SALT LAKE CITY, UTAH: The class and collective action lawsuit filed against C.R. England earlier this year is becoming a major legal battle between the company’s current and former truck drivers and the company. As of the writing of this article, more than 5,000 C.R. England drivers have filed Consent Forms to join the C.R. England Class Action Lawsuit (as of 11/9/2013). The collective and class action lawsuit, which was filed in the United States District Court for the District of Utah earlier this year, was certified as a collective action in September of 2013.
The C.R. England Class Action Lawsuit asserts that drivers were paid under minimum wage throughout their employment with C.R. England. Specifically, drivers contend that the company categorically failed to track their compensable hours, and paid them an amount which was significantly less than the federal minimum wage as required by the Fair Labor Standards Act (FLSA). According to the lawsuit, the legal violations began almost immediately upon hire, where new drivers were forced to attend mandatory orientation without pay, and in many cases, were forced to pay the company an “administrative fee” to attend the mandatory orientation.
[box box title=”Mandatory Training Must be Paid” box_color=”#4fbbca” title_color=”#000000″]Federal regulations require that mandatory training periods be paid, and federal law generally prohibits employers from charging employees for mandatory on-the-job training. Per 29 CFR §785.27, mandatory training must be paid unless the following 4 criteria are met: (a) Attendance is outside of the employee’s regular working hours; (b) Attendance is in fact voluntary; (c) The course, lecture, or meeting is not directly related to the employee’s job; and (d) The employee does not perform any productive work during such attendance.[/box]
According to the FLSA C.R. England Class Action lawsuit, the violations of the law did not stop once orientation concluded. Instead, drivers were then forced to work over-the-road for weeks on end and were paid only a base salary during this time. The lawsuit asserts that the base salary undercompensated drivers because it did not take into account the number of compensable hours worked. The drivers contend that C.R. England was only permitted to consider, at most, 8 hours of each 24-hour period as non-work time because the drivers remained on assignment for more than 24 hours.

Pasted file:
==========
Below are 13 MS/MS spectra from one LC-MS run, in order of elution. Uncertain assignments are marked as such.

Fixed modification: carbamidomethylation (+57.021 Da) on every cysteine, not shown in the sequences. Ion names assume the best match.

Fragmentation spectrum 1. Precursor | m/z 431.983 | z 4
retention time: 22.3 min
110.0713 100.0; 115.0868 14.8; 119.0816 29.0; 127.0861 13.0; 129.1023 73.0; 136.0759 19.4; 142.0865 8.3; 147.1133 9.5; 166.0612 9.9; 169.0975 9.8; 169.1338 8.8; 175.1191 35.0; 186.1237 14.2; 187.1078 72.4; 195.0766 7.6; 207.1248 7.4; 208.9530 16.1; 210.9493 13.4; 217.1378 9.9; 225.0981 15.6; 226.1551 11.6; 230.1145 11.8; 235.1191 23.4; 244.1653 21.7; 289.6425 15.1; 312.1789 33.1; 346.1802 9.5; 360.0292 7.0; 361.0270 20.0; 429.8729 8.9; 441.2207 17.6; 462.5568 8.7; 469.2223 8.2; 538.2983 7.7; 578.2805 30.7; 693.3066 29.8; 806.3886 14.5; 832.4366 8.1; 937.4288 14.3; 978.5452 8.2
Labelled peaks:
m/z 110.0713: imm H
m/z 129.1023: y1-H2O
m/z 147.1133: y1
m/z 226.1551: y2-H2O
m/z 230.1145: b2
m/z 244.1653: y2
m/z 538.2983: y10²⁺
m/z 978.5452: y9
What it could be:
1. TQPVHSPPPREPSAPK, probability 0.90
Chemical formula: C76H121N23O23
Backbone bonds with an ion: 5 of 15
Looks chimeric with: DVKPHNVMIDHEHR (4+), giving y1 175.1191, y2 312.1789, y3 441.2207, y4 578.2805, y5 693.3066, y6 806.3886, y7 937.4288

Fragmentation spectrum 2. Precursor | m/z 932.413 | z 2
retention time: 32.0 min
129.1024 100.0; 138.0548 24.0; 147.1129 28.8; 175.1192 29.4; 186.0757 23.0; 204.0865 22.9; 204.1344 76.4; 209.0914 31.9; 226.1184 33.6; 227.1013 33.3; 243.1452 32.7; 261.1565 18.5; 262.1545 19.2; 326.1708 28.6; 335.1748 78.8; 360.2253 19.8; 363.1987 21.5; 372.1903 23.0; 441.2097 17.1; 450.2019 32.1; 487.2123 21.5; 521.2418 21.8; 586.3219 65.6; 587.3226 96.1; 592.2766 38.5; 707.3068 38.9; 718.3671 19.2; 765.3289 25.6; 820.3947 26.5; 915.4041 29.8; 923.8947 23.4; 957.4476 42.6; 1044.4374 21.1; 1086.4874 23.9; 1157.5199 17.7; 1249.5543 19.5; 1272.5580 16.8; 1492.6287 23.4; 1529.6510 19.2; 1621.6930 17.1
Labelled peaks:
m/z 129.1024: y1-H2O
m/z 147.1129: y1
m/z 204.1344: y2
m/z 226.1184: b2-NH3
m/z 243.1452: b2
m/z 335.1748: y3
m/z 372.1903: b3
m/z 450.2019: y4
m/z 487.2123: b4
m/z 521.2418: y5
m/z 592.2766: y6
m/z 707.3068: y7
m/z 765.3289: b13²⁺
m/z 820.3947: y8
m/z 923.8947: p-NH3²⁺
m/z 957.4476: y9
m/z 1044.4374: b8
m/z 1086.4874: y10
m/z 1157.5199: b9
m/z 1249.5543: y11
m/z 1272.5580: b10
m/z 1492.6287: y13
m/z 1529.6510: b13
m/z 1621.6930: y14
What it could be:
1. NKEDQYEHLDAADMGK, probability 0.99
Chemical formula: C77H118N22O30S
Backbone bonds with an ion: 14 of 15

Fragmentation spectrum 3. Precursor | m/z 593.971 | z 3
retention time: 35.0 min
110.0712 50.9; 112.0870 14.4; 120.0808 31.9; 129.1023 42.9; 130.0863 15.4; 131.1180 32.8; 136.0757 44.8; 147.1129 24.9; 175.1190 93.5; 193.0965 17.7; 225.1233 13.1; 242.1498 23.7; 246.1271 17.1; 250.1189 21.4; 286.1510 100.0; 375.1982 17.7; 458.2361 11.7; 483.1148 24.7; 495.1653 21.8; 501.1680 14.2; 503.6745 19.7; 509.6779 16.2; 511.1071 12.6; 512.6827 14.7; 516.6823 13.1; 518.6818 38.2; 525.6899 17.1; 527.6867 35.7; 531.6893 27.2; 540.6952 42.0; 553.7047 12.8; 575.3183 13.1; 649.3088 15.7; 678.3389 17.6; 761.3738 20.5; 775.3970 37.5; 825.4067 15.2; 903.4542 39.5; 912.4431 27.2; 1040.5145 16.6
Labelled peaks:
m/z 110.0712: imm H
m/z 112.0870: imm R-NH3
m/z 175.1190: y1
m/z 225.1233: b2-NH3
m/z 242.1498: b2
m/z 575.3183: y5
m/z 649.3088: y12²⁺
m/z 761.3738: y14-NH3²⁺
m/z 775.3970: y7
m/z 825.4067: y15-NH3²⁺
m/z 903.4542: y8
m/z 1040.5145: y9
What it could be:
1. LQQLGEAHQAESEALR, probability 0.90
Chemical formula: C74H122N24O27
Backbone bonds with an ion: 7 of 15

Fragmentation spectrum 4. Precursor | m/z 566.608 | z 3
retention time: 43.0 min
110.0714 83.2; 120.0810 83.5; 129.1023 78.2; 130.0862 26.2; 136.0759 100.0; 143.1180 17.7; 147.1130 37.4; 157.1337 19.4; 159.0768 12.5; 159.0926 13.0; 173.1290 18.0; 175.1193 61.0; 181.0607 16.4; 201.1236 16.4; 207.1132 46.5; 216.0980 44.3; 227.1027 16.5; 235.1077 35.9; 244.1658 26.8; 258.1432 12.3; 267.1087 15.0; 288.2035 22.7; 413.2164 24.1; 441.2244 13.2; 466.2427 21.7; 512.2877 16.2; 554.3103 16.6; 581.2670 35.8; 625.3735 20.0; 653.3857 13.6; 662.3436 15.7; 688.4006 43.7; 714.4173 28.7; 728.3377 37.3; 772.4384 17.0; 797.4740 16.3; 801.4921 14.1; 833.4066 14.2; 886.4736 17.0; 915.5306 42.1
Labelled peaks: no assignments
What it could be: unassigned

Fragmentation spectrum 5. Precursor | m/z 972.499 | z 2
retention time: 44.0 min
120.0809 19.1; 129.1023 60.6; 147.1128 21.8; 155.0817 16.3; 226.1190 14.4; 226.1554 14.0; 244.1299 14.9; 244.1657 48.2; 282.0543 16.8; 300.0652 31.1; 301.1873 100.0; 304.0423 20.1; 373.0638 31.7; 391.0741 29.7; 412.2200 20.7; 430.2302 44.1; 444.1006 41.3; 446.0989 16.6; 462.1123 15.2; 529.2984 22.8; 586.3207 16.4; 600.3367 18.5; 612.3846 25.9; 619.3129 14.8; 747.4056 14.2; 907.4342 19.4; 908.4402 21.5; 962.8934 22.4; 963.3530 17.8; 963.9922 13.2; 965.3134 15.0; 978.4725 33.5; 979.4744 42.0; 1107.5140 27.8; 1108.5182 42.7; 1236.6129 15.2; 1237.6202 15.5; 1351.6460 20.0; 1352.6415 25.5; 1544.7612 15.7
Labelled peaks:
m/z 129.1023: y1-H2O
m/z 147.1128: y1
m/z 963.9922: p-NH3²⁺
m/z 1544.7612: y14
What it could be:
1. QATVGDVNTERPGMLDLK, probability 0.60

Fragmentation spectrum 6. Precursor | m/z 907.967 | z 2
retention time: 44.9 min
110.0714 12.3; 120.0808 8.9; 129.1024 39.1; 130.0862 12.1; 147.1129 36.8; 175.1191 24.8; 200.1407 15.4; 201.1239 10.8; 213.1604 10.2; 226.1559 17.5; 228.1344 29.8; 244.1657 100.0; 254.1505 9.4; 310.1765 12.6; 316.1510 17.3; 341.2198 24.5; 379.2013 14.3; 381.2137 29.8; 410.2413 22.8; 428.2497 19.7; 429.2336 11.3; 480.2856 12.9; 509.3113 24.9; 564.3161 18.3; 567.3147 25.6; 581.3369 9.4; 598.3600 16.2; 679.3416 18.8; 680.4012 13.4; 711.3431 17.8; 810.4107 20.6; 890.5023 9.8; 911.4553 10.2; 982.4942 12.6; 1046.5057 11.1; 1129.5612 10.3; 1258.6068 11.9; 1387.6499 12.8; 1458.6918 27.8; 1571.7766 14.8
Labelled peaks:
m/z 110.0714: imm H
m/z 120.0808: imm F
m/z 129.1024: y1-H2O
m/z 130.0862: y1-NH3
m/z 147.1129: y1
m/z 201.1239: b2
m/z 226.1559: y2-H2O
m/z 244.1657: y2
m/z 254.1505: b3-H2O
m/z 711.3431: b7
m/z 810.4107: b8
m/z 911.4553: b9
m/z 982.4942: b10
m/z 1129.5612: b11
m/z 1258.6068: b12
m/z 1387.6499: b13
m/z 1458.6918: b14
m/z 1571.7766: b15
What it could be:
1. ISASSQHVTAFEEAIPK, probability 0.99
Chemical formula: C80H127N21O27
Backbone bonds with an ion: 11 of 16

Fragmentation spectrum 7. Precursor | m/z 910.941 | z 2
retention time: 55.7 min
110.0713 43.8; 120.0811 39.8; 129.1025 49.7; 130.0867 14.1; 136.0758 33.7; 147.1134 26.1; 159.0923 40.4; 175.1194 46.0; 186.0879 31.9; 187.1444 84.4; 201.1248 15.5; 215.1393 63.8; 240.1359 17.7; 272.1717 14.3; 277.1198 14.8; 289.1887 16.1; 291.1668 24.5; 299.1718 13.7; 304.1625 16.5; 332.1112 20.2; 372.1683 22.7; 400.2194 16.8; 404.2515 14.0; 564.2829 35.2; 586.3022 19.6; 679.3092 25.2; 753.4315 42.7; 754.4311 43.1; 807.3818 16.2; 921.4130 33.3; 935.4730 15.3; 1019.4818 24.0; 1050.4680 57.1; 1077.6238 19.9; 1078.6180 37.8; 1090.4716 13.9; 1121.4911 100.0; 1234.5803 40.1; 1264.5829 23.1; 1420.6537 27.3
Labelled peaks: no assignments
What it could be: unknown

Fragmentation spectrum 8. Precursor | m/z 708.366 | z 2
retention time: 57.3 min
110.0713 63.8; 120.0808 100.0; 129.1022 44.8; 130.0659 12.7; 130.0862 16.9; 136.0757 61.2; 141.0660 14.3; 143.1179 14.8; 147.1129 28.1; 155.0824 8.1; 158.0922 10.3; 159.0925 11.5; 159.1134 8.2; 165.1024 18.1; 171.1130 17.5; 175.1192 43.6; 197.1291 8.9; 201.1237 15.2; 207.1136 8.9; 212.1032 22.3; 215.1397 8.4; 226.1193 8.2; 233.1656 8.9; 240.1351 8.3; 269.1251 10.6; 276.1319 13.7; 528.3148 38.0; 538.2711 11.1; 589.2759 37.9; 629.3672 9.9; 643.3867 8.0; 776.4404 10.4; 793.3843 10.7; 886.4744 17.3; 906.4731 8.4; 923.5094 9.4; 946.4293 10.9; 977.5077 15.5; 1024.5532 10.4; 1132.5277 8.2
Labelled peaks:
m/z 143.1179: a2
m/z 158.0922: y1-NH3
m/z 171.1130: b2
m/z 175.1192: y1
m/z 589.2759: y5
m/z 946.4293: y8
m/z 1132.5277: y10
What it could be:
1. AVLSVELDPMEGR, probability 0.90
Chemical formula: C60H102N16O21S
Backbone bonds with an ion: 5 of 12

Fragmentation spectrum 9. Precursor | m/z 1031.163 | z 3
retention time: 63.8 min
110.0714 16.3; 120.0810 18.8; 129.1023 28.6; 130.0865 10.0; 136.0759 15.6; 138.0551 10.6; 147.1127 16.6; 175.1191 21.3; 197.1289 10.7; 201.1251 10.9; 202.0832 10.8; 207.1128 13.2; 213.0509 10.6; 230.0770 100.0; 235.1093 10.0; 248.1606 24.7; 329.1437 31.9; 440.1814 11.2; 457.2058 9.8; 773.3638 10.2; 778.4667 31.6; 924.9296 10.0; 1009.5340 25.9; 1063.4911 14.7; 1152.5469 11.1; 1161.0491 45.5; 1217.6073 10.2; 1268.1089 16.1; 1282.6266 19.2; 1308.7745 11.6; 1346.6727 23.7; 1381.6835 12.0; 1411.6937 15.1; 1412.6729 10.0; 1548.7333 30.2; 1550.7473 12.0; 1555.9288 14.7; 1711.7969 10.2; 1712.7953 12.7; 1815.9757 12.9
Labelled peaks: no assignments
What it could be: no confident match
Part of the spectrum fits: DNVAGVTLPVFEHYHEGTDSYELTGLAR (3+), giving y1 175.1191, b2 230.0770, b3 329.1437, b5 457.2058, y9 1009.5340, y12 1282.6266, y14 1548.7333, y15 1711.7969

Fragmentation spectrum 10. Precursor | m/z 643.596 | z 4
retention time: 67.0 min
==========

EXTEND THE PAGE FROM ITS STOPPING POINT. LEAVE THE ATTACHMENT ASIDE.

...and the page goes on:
[box box title=”What constitutes work for over-the-road truck drivers?” box_color=”#4fbbca” title_color=”#000000″]Federal regulations limit the amount of unpaid breaks an employee may be subject to when he or she is on assignment for more than 24 consecutive hours. Per 29 C.F.R. §785.22, “Where an employee is required to be on duty for 24 hours or more, the employer and the employee may agree to exclude bona fide meal periods and a bona fide regularly scheduled sleeping period of not more than 8 hours from hours worked, provided adequate sleeping facilities are furnished by the employer and the employee can usually enjoy an uninterrupted night’s sleep. If sleeping period is of more than 8 hours, only 8 hours will be credited.” [/box]
The C.R. England Class Action Lawsuit further seeks damages relating to pay provided to C.R. England drivers following training, as the drivers contend that the mileage rates were too low and hence, many weeks resulted in payment below the federal minimum wage.
If you have worked for C.R. England as an over-the-road truck driver during the last three years, you may join the C.R. England Class Action lawsuit by submitting a Consent Form online here. The deadline to file is December 31, 2013. There is not cost to you for joining the lawsuit.
Swartz Swidler, LLC represents the truck drivers in their fight for wages. Swartz Swidler, LLC is an employment law firm based in New Jersey which focuses on nationwide wage and hour disputes, with a particular emphasis in the trucking industry. Swartz Swidler, LLC is class counsel in a similar case which has been certified as class action against Werner Enterprises, where they represent more than 50,000 truck drivers. If you have worked for any trucking company in the last three years and believe your rights may have been violated, please call us today for a free consultation.